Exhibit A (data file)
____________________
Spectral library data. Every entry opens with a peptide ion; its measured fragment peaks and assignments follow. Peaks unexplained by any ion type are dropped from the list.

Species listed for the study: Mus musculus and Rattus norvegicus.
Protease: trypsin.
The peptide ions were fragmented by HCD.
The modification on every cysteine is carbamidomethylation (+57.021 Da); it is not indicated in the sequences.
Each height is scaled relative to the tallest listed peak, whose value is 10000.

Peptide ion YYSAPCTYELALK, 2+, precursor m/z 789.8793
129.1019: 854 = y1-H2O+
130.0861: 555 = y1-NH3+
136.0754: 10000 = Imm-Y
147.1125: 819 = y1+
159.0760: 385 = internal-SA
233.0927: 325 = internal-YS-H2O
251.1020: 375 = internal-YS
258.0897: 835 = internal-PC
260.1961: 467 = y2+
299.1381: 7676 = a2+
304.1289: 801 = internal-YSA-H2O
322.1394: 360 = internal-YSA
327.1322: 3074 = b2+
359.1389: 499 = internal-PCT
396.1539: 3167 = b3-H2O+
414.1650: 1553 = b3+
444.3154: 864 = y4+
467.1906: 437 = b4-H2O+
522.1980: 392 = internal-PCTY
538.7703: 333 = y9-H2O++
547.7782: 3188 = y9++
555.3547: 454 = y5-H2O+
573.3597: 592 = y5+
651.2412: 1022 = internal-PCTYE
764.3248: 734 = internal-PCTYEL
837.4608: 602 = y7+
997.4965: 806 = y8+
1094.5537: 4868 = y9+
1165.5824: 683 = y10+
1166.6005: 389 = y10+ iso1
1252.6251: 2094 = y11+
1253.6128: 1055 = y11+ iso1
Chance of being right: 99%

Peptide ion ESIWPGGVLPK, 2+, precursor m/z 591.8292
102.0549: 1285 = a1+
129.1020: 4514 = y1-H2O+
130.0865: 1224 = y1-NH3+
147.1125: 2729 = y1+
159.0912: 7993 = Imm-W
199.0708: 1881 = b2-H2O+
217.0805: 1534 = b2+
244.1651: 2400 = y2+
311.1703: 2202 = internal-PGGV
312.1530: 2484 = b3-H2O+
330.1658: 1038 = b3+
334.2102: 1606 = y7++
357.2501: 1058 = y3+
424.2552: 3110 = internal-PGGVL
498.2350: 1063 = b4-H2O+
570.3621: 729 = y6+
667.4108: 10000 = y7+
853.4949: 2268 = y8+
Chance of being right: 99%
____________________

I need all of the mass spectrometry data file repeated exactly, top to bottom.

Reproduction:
Spectral library data. Every entry opens with a peptide ion; its measured fragment peaks and assignments follow. Peaks unexplained by any ion type are dropped from the list.

Species listed for the study: Mus musculus and Rattus norvegicus.
Protease: trypsin.
The peptide ions were fragmented by HCD.
The modification on every cysteine is carbamidomethylation (+57.021 Da); it is not indicated in the sequences.
Each height is scaled relative to the tallest listed peak, whose value is 10000.

Peptide ion YYSAPCTYELALK, 2+, precursor m/z 789.8793
129.1019: 854 = y1-H2O+
130.0861: 555 = y1-NH3+
136.0754: 10000 = Imm-Y
147.1125: 819 = y1+
159.0760: 385 = internal-SA
233.0927: 325 = internal-YS-H2O
251.1020: 375 = internal-YS
258.0897: 835 = internal-PC
260.1961: 467 = y2+
299.1381: 7676 = a2+
304.1289: 801 = internal-YSA-H2O
322.1394: 360 = internal-YSA
327.1322: 3074 = b2+
359.1389: 499 = internal-PCT
396.1539: 3167 = b3-H2O+
414.1650: 1553 = b3+
444.3154: 864 = y4+
467.1906: 437 = b4-H2O+
522.1980: 392 = internal-PCTY
538.7703: 333 = y9-H2O++
547.7782: 3188 = y9++
555.3547: 454 = y5-H2O+
573.3597: 592 = y5+
651.2412: 1022 = internal-PCTYE
764.3248: 734 = internal-PCTYEL
837.4608: 602 = y7+
997.4965: 806 = y8+
1094.5537: 4868 = y9+
1165.5824: 683 = y10+
1166.6005: 389 = y10+ iso1
1252.6251: 2094 = y11+
1253.6128: 1055 = y11+ iso1
Chance of being right: 99%

Peptide ion ESIWPGGVLPK, 2+, precursor m/z 591.8292
102.0549: 1285 = a1+
129.1020: 4514 = y1-H2O+
130.0865: 1224 = y1-NH3+
147.1125: 2729 = y1+
159.0912: 7993 = Imm-W
199.0708: 1881 = b2-H2O+
217.0805: 1534 = b2+
244.1651: 2400 = y2+
311.1703: 2202 = internal-PGGV
312.1530: 2484 = b3-H2O+
330.1658: 1038 = b3+
334.2102: 1606 = y7++
357.2501: 1058 = y3+
424.2552: 3110 = internal-PGGVL
498.2350: 1063 = b4-H2O+
570.3621: 729 = y6+
667.4108: 10000 = y7+
853.4949: 2268 = y8+
Chance of being right: 99%